Going through changes can signify a chance of growth and possibility. When you seek growth instead of sorrow, it enables you to put your energy into another form that could lead to newfound fulfillment and joy. Impermanence means endings, but it also means beginnings; it makes room for possibilities, and it also means we don’t have to be trapped by our current struggle.
Hold your ready position
“Everyone has a plan until they get punched in the face”—Mike Tyson. The punch may look different for everyone – a cancer diagnosis, a skiing accident, a divorce, a friend moving away, a job loss, etc. Whatever the case, if you can assume a relaxed “ready position” in life, your ability to adapt to changing conditions and flow with the moment will increase.
When riding a bike, the “ready position” is the body position you should adopt when entering into technical trail sections. A good ready (or neutral) position isn’t tense, fearful or angry; it’s calm, relaxed and it allows the bike to move freely under you. Nothing is forced. This idea can be applied to our daily practice of impermanence—relax your grip and gently flow through life’s terrain; accepting things as they come, absorbing the bumps as best you can, and gazing in the direction the trail takes you.
The ebb and flow of impermanence
I’m not sure how I mustered the courage to flip my life upside down a few years ago. At the time, all I could think about was worst case scenario—no job, no home, no stability, no family, my life is probably f***ed. …but somehow none of those worries materialized.
I landed in Squamish, and little did I know that my new BFF would be there to greet me. Fast friends would be an understatement, because she had me at “Pilates”. There’s no coincidence to the timing of certain people coming in or out of our lives, and man did I need her.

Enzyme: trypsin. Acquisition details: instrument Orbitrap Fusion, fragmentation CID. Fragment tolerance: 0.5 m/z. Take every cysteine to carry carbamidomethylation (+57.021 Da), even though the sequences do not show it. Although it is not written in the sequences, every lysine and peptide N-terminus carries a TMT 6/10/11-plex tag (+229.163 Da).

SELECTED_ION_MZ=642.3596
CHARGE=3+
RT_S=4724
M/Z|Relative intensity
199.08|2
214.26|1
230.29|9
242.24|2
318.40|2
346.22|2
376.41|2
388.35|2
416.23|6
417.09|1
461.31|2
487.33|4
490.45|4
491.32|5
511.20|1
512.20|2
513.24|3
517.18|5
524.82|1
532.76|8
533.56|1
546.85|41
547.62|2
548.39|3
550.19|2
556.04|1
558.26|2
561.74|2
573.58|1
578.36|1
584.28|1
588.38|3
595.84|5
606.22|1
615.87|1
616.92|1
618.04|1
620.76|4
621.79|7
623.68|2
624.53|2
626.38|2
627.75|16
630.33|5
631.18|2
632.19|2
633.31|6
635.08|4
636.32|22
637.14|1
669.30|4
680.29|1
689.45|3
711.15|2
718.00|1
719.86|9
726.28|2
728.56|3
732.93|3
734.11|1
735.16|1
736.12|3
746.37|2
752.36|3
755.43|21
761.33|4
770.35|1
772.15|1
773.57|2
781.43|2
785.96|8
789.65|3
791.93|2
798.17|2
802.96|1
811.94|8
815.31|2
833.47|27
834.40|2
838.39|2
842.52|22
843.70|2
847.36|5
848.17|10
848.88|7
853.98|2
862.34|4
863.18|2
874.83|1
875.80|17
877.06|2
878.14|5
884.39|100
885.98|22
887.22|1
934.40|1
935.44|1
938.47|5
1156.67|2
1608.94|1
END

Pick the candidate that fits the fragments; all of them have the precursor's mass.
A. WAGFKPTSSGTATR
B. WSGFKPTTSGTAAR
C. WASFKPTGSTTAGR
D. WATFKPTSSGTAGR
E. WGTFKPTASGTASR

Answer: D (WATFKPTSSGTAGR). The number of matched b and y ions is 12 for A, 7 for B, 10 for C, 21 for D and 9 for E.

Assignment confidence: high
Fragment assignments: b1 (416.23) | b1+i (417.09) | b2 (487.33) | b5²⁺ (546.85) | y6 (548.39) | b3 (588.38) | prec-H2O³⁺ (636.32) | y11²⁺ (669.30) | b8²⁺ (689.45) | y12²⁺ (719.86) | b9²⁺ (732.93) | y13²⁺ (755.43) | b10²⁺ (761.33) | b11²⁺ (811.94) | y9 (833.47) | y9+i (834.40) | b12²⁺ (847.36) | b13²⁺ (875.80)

She became my biggest Zesty fan, she adopted me into her family when I confessed that I had no one to turn to; she high-fived me for each personal success, she listened to all my heartbreak stories, she dropped everything to rescue me when I got injured, she laughed at every single joke (good and bad), she never judged me, she let me drive by and get a hug any time of day… and I am so lucky to have met her. She is a truly generous, sweet, compassionate, zesty human being.
Circumstances may not be permanent, but the moments, the memories and the marks people leave on you are forever.
The impermanence of grief
A bad day ends when we fall asleep, the last mile of a steep climb comes to pass, and the sadness you feel will make your joy much sweeter.
When it’s time to grieve, you’ve gotta go all in; release the familiarity and welcome the unknown. These moments can help us reach a deeper awareness about ourselves, about others and about life. Grief teaches us to prioritize the important things and to let go of the rest. It reminds us of the impermanence of people and things; with this we can live with greater purpose and have greater compassion towards others.
Somewhere between hello and goodbye was a lot of life, laughs and…Pilates. Thanks Andi, Squamish will miss you!